Here’s where things get a little bit troubling. We’ve got this massive generation. They are colossal. Only two in 10 people in the US under the age of 30 consider attending church important, and this is an all-time low. This is the troubling place that our churches find ourselves in. We’ve got this massive generation that they consider attending church not that important. Now, there should be a distinction made between, they don’t consider spirituality unimportant, it’s this church attendance part. Let’s talk about some churches that are reaching millennials well.
In Barna Trends 2017 the Barna Group conducted a study of 250 churches who they deemed were successfully reaching millennials, and discovered that the commonality between all of these churches was that they were disproportionately prioritizing young people. This included their staffing, their worship services, it included how they reach their community. Amongst all that they did, these churches were prioritizing millennials with everything that they did.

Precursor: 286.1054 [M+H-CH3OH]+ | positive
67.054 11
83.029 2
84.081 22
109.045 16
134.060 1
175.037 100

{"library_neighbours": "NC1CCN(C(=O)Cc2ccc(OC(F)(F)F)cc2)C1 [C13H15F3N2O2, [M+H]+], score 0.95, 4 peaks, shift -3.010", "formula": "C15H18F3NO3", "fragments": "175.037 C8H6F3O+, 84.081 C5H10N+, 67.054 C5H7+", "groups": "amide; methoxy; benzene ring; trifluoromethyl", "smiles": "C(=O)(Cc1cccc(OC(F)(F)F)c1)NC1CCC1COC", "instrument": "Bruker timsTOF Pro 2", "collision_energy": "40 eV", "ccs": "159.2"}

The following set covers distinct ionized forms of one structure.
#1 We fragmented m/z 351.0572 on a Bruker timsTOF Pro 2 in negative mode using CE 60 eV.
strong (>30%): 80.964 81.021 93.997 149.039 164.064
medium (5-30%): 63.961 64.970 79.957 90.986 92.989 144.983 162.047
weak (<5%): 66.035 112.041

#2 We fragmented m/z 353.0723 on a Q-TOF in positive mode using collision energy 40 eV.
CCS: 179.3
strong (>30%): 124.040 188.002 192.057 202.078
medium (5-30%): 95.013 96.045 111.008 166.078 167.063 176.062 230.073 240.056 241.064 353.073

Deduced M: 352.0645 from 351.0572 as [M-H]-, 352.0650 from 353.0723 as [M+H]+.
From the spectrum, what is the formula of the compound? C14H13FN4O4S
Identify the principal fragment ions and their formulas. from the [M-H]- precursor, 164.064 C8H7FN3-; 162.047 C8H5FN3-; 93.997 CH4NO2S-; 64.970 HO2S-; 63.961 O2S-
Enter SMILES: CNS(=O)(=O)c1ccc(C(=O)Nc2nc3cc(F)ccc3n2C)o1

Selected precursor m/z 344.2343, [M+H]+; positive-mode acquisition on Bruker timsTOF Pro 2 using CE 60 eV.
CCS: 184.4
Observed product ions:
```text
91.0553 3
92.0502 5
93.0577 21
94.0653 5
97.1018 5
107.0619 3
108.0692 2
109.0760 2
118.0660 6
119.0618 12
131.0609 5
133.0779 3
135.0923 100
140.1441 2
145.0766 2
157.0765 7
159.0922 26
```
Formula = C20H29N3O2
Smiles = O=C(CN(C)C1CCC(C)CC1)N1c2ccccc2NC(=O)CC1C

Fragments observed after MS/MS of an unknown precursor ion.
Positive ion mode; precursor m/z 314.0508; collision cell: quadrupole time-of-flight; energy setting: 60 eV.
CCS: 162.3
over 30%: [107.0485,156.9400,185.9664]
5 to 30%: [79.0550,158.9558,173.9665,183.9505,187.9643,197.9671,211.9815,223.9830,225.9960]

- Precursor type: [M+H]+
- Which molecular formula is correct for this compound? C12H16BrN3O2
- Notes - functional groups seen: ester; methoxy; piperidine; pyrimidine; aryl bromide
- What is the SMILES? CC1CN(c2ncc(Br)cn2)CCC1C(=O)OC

Another interesting thing, Fortune released their best places to work in America, and I think there were 100 different workplaces, and it was specifically best places for millennials to work in America. Only one church made the list, that was Elevation Church, Steven Furtick, Charlotte, North Carolina among other campuses. What’s interesting about Elevation is that out of their all staff, 165 of them are millennials at the time of this study, which made up 80% of their entire staffing. Eight out of every 10 people that work at Elevation are millennials. Elevation is only one example of a church who is reaching millennials well, but I think the takeaway here is simple. If you want to reach millennials, you need to prioritize millennials.
Alex Mills: Yeah, I think it’s interesting and I love how it was Barna that used the phrase that churches who are successfully reaching millennials are disproportionately prioritizing young people.
Brady Shearer: That’s the key.